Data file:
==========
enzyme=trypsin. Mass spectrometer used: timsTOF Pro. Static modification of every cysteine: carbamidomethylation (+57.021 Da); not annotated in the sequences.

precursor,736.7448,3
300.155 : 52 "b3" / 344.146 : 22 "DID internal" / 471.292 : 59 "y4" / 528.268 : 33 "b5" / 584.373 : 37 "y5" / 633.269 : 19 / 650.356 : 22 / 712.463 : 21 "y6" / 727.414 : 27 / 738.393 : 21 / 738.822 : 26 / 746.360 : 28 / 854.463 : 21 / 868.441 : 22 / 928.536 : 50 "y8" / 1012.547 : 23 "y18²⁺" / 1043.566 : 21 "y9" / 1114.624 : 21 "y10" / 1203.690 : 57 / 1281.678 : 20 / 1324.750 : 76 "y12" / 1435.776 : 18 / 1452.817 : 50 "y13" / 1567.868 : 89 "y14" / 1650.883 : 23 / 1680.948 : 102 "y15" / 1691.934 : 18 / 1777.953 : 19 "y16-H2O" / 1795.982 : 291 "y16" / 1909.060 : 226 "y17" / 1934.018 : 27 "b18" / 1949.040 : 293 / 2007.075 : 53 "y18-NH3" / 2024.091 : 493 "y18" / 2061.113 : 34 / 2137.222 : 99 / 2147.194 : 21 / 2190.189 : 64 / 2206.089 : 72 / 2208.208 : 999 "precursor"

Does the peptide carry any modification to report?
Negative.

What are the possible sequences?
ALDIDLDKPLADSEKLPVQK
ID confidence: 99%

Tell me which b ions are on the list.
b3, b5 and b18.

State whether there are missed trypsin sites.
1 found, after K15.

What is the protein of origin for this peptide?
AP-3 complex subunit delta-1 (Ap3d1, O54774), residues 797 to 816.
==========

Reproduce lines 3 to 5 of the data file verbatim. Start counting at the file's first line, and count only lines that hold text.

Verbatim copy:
300.155 : 52 "b3" / 344.146 : 22 "DID internal" / 471.292 : 59 "y4" / 528.268 : 33 "b5" / 584.373 : 37 "y5" / 633.269 : 19 / 650.356 : 22 / 712.463 : 21 "y6" / 727.414 : 27 / 738.393 : 21 / 738.822 : 26 / 746.360 : 28 / 854.463 : 21 / 868.441 : 22 / 928.536 : 50 "y8" / 1012.547 : 23 "y18²⁺" / 1043.566 : 21 "y9" / 1114.624 : 21 "y10" / 1203.690 : 57 / 1281.678 : 20 / 1324.750 : 76 "y12" / 1435.776 : 18 / 1452.817 : 50 "y13" / 1567.868 : 89 "y14" / 1650.883 : 23 / 1680.948 : 102 "y15" / 1691.934 : 18 / 1777.953 : 19 "y16-H2O" / 1795.982 : 291 "y16" / 1909.060 : 226 "y17" / 1934.018 : 27 "b18" / 1949.040 : 293 / 2007.075 : 53 "y18-NH3" / 2024.091 : 493 "y18" / 2061.113 : 34 / 2137.222 : 99 / 2147.194 : 21 / 2190.189 : 64 / 2206.089 : 72 / 2208.208 : 999 "precursor"

Does the peptide carry any modification to report?
Negative.